The California Board of Forestry is not required to disapprove a timber harvest plan, or require additional studies, or even order ameliorative measures because of possible environmental concerns expressed by witnesses and correspondents. All they are required to do is to consider these concerns in good faith and to the extent their gravity might reasonably warrant. (Laupheimer v. State of California, supra, 200 Cal.App.3d at p. 467, 246 Cal.Rptr. 82.) It is my belief that the administrative record adequately reflects the board's consideration of the expressed concerns and supports its decision that additional studies are unwarranted. I would, therefore, affirm the superior court's order denying the petition for writ of mandate.
1. Unless otherwise indicated, all statutory citations are to the Public Resources Code.
2. The phrase “functional equivalent” is taken from Natural Resources Defense Council, Inc. v. Arcata Nat. Corp. (1976) 59 Cal.App.3d 959, 964, 131 Cal.Rptr. 172, and Environmental Protection Information Center, Inc. v. Johnson (1985) 170 Cal.App.3d 604, 617, 216 Cal.Rptr. 502.
3. EPIC, supra, 170 Cal.App.3d 604, 618–620, 216 Cal.Rptr. 502, makes clear that section 4582.75 was not intended to exempt the FPA from the application of CEQA.
4. PALCO argues that our holding is inconsistent with T.R.E.E.S. v. Department of Forestry & Fire Protection (1991) 233 Cal.App.3d 1175, 285 Cal.Rptr. 26, which refused to imply a duty of the Department to demand a plan amendment. Our holding does not rest, however, on an implied duty. The director has an express duty under the Board's regulations to evaluate potentially adverse environmental impacts. We hold that authority to demand further information may be implied from this duty.
5. Palco argues that the director approves a timber harvest plan as being complete when he accepts it for filing under California Code of Regulations, title 14, section 1037, and that he is thereafter bound by this approval. The contention would, however, make a dead letter of title 14, section 898.2, subdivision (c). Title 14, section 1037, can more reasonably be read as merely providing the director with authority to reject a plan for filing on the ground of incompleteness. The Department's Director may have good reason to allow the filing of an incomplete plan if the deficiency can be easily remedied or the need for the missing information can be more carefully evaluated during the review process.
6. We are mindful that “ ‘[t]he findings and the determination [of the administrative agency] come before the reviewing court with a strong presumption as to their correctness and regularity. Thus, it is presumed ․ that the necessary facts to support the determination were ascertained and found, that the agency duly considered the evidence adduced at the administrative hearing, that official duty was regularly performed, and that the agency applied the proper standard or test in reaching its decision.’ ” (Faulkner v. California Toll Bridge Authority (1953) 40 Cal.2d 317, 330, 253 P.2d 659.)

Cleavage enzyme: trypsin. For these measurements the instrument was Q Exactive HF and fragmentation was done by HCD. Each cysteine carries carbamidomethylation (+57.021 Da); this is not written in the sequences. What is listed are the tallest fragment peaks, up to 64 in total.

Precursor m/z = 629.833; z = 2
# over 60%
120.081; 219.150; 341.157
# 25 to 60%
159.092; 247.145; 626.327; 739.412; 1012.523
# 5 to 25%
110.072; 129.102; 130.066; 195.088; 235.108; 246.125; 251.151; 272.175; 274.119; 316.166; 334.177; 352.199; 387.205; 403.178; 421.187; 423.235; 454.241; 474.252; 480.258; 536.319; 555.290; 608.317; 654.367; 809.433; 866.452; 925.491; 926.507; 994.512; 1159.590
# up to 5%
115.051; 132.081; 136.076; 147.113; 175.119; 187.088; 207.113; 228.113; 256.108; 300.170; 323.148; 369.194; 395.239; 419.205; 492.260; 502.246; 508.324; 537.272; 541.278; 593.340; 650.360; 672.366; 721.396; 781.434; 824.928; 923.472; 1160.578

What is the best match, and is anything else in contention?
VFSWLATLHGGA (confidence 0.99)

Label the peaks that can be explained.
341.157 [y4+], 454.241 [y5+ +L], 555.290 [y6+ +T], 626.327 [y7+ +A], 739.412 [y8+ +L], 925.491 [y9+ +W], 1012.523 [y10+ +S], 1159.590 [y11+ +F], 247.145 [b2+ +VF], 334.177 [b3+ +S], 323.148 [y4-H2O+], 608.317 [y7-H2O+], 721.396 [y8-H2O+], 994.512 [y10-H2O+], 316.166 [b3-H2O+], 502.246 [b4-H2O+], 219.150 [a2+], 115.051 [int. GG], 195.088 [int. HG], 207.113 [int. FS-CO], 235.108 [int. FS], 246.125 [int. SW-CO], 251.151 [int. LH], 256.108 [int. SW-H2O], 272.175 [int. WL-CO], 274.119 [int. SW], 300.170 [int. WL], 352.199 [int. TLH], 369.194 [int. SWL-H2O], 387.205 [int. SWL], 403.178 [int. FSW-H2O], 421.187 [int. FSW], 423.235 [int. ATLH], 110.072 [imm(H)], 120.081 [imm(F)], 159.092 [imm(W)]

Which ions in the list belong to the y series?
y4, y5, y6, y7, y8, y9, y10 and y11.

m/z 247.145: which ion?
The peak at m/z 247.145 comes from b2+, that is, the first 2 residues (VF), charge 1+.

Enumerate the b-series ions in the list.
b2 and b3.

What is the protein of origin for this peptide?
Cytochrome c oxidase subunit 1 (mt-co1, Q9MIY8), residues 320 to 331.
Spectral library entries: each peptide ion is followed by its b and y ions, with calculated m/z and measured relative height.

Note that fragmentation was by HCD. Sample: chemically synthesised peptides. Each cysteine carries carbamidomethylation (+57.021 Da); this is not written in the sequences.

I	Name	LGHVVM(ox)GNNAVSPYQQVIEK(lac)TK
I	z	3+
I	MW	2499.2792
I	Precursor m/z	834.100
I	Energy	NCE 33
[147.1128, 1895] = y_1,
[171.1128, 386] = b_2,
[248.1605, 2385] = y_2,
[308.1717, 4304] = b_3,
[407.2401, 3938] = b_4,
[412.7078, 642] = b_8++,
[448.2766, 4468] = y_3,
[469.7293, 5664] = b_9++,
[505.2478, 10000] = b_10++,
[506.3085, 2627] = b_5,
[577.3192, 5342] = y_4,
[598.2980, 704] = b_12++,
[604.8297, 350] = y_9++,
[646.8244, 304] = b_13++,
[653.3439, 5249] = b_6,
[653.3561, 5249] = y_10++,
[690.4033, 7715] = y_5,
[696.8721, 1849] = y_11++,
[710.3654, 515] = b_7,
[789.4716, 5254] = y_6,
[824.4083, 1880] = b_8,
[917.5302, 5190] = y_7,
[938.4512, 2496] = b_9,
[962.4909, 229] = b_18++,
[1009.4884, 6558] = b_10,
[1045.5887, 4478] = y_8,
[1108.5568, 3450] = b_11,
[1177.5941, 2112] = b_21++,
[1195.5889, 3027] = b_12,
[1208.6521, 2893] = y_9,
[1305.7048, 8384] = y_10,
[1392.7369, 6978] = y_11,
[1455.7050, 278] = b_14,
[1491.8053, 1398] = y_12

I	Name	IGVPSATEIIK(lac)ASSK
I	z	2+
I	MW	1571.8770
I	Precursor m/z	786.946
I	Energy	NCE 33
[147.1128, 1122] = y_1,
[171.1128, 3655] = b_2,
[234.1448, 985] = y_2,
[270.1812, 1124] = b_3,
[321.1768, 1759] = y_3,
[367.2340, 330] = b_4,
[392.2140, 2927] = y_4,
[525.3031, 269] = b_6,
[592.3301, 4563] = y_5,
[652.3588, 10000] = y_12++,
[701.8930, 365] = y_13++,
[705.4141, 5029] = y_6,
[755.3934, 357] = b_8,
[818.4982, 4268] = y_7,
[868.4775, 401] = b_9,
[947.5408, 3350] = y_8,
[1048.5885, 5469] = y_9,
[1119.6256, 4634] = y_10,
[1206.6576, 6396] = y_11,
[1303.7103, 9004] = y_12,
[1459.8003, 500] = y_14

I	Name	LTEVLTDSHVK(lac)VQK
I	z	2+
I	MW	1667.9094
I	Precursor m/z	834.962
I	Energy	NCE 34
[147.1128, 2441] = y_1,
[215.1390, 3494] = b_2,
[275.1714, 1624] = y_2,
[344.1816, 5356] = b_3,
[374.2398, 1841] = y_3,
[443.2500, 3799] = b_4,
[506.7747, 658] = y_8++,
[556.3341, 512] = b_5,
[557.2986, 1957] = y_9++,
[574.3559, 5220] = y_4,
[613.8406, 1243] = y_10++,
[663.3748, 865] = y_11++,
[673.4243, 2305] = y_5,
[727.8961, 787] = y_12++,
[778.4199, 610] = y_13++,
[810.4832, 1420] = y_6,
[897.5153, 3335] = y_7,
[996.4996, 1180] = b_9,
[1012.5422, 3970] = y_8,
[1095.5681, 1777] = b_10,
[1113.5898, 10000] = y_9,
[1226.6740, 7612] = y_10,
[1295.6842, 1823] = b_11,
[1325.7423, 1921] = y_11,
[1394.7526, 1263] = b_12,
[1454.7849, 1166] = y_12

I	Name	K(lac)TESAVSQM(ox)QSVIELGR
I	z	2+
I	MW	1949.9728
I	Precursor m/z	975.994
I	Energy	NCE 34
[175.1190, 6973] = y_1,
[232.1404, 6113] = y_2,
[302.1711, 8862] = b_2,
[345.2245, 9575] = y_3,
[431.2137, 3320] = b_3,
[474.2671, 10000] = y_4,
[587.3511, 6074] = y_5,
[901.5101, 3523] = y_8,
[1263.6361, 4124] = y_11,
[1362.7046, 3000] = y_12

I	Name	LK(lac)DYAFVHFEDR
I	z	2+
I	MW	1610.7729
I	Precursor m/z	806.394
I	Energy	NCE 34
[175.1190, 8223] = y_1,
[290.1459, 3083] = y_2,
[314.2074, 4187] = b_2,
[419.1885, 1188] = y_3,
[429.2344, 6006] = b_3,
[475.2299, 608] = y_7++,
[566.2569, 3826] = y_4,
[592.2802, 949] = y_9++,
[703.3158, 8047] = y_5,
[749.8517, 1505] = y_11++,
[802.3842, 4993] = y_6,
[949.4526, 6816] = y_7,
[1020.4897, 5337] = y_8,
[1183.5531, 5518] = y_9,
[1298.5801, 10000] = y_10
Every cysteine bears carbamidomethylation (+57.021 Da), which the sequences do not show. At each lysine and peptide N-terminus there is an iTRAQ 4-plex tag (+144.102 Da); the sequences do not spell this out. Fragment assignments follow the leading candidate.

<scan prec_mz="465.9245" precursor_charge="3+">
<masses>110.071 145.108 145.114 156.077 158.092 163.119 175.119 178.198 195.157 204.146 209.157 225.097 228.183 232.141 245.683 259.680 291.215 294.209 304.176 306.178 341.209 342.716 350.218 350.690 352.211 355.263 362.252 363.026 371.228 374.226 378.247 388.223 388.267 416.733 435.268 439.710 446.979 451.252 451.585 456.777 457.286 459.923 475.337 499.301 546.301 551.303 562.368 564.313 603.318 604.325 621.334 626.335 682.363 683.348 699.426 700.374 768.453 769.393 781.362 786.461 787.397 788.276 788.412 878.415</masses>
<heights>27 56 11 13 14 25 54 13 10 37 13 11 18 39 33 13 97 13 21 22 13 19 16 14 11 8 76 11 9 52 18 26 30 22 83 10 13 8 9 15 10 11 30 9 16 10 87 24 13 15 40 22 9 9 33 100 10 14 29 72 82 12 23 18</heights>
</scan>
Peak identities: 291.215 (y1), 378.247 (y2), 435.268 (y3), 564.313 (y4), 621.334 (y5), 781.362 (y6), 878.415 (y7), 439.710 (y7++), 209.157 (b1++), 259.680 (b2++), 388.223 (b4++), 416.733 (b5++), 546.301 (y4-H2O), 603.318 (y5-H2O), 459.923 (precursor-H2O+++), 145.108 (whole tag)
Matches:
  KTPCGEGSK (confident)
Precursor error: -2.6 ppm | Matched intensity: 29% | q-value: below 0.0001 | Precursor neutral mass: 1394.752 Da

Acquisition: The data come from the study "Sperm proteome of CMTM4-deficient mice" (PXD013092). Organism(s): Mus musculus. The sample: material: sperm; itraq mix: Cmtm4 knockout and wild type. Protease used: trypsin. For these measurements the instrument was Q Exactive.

7. Appellants have moved for judicial notice of six exhibits. Although we are entitled to take judicial notice of four of these items under Evidence Code sections 451, subdivisions (a) and (b), and 452, subdivision (c), we deny the motion on the ground that the documents are irrelevant to the decision on appeal.
8. We do not mean to suggest, however, that a limited survey of neighboring habitat is necessarily unreasonable. California Code of Regulations, title 14, section 919.9, in fact requires such a survey of spotted owl habitat.
9. Palco argues that, in view of the restricted use allowed on land zoned for timberland production (see Gov.Code, §§ 51115, 51115.1), environmental regulation may deprive it of economically viable use of the property in violation of the Fifth Amendment and the due process clause. (Agins v. City of Tiburon (1980) 447 U.S. 255, 100 S.Ct. 2138, 65 L.Ed.2d 106.) Whatever may be the merit of this argument, we see no constitutional issue implicated by the wildlife surveys at issue here.
10. Palco repeatedly cites Sierra Club v. Gilroy City Council (1990) 222 Cal.App.3d 30, 271 Cal.Rptr. 393. The decision also involved a disputed need for a wildlife study, but the resemblance stops there. The specific issues in the decision—the substantive effect of CEQA, the interpretation of section 21166 and California Code of Regulations, title 14, section 15380, and adequacy of the finding on cumulative effects—have no relevance to the Department's authority to demand the wildlife surveys at issue here.
11. It is well established that “speculative possibilities are not substantial evidence of environmental impact.” (Citizen Action to Serve All Students v. Thornley (1990) 222 Cal.App.3d 748, 756, 272 Cal.Rptr. 83; Leonoff v. Monterey County Bd. of Supervisors (1990) 222 Cal.App.3d 1337, 1352, 272 Cal.Rptr. 372; Perley v. Board of Supervisors (1982) 137 Cal.App.3d 424, 434–435, fn. 6, 187 Cal.Rptr. 53.)
12. To this extent, our holding does not rest on the issue of substantial evidence discussed in the dissent. The issue of the substantial evidence arises only in our analysis of the Board's initial finding on environmental impact; the Board's revised finding was immaterial rather than unsupported.
13. The Board was not necessarily obliged to affirm the denial of the plans. Since the Department significantly narrowed its request for information in its presentation to the Board, the Board could also have returned the plan to the director to pursue this more limited request.
14. We do not reach appellant's arguments that (1) the Board failed to recirculate the timber harvest plans upon receipt of new information pursuant to section 21092.1, (2) the Board failed to issue its response to significant environmental points in a timely manner, (3) the response to certain points was inadequate, and (4) the Department's procedure in approving the timber harvest plans violated their right to due process.
NEWSOM, Acting Presiding Justice.
DOSSEE, J., concurs.